It just happened.

You discover an infidelity; a partner signals an intention to separate; someone has passed away; there’s been some kind of personal tragedy.

In the midst of anguish life feels totally out of control; is turned upside down; is overwhelming. Anguish, in the midst of a horrible unplanned life event is normal.

Feelings can range from deep sadness to loss to anger to grief. Depending on the incident there can also be a sense of shame or embarrassment. Regardless, these awful feelings are often accompanied by a sense of isolation and confusion as well as a sense of urgency to quickly address the source of trouble.

Your experience of anguish may spill onto a loved one, a friend, perhaps even a total stranger.

What do you do and what do those around you do?

The challenge in the moment is to recognize as stated above, that anguish in the midst of a horrible unplanned life event is normal. As bad as it feels though, it won’t last forever. With the passage of time, with or without help, that terrible all-engulfing sense of anguish subsides.

The real challenge in the moment is to allow oneself to feel the pain and for those who seek to provide support, to allow the feeling of pain. In fact, that is all anyone typically has to do in the moment: Feel or bear witness to the feeling.

In feeling we discharge the pain; we acknowledge the hurt; we externalize the upset.

Unless someone is at risk of immediate harm, there is nothing else to do. This is not the time to blame; seek solutions; determine accountability; seek recourse.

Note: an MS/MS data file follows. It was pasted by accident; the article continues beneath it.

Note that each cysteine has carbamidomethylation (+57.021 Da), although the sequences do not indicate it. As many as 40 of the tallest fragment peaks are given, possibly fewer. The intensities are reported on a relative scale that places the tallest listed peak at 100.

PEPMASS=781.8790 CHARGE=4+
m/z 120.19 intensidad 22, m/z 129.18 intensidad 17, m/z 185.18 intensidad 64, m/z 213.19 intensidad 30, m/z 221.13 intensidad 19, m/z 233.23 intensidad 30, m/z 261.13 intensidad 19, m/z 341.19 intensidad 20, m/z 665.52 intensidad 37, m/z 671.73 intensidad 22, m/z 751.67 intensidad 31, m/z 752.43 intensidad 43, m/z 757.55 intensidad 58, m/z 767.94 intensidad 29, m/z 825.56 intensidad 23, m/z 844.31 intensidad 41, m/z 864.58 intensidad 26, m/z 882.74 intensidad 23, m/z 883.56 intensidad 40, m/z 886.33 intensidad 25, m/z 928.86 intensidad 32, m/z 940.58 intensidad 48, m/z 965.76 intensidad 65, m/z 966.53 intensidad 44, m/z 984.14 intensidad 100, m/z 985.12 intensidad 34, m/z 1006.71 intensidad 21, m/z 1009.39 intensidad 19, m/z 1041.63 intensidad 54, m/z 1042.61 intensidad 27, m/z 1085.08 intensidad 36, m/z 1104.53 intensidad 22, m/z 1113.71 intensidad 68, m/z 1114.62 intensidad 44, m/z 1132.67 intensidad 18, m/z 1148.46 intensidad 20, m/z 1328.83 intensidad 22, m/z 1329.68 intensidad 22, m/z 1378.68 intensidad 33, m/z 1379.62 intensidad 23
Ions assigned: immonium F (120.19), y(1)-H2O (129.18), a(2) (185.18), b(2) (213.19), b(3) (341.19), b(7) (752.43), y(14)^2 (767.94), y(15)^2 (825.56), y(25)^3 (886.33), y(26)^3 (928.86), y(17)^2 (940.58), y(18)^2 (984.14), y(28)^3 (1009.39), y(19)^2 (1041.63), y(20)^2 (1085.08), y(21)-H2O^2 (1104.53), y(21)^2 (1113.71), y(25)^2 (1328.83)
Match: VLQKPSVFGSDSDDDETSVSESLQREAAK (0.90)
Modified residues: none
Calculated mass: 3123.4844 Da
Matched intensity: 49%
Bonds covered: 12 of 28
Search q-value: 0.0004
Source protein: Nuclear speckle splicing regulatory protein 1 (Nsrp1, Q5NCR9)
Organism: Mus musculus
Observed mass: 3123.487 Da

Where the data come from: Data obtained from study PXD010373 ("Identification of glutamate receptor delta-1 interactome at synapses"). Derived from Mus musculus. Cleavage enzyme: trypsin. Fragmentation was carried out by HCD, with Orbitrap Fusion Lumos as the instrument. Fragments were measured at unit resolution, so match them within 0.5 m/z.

As friends or loved ones, we do not propose solutions; we also do not seek to determine blame. Any planning is restricted only to the moment and is only directed towards determining and facilitating immediate safety: Is the person in anguish safe – either with themselves or in the context of their situation. The only planning is to provide for immediate safety. In safety, the anguish can be expressed.

Whatever does need to happen the result of the triggering event, it is most often best if that action waits until the anguish has subsided. Despite the intensity of the anguish, the response must be appropriate and not determined as only an outcome of the degree of anguish. The response must be measured and not inadvertently magnified lest the response create further hardship.

We wait for anguish to subside for clearer thinking to return whereby reasonable decisions can be made. As those who would provide support (friends, family, clergy, third party interveners) we withhold action, we contain, we provide safety. We wait until such time as the one affected can think past the pain to make plans or prepare a response reasonable to the circumstance and one that will not necessarily inflame matters. We gain our composure to come back meaningfully and hopefully those around us facilitate that process and don’t agitate solely for retribution, blame or compensation.

As awful as the anguish is, a response developed ahead of gaining one’s composure can lead to a perpetuation and even escalation of issues.

So, what do you do? In the moment:

1) Feel your pain;
2) Hold on – use supports if necessary;
3) Be safe;
4) Gain composure – catch your breath.


Author's Bio: 

Gary Direnfeld, MSW, RSW
(905) 628-4847
Gary Direnfeld is a social worker. Courts in Ontario, Canada, consider him an expert in social work, marital and family therapy, child development, parent-child relations and custody and access matters. Gary is the host of the TV reality show, Newlywed, Nearly Dead, parenting columnist for the Hamilton Spectator and author of Marriage Rescue: Overcoming the ten deadly sins in failing relationships. Gary maintains a private practice in Dundas Ontario, providing a range of services for people in distress. He speaks at conferences and workshops throughout North America and was the first social worker to sit on the Ontario Board for Collaborative Family Law.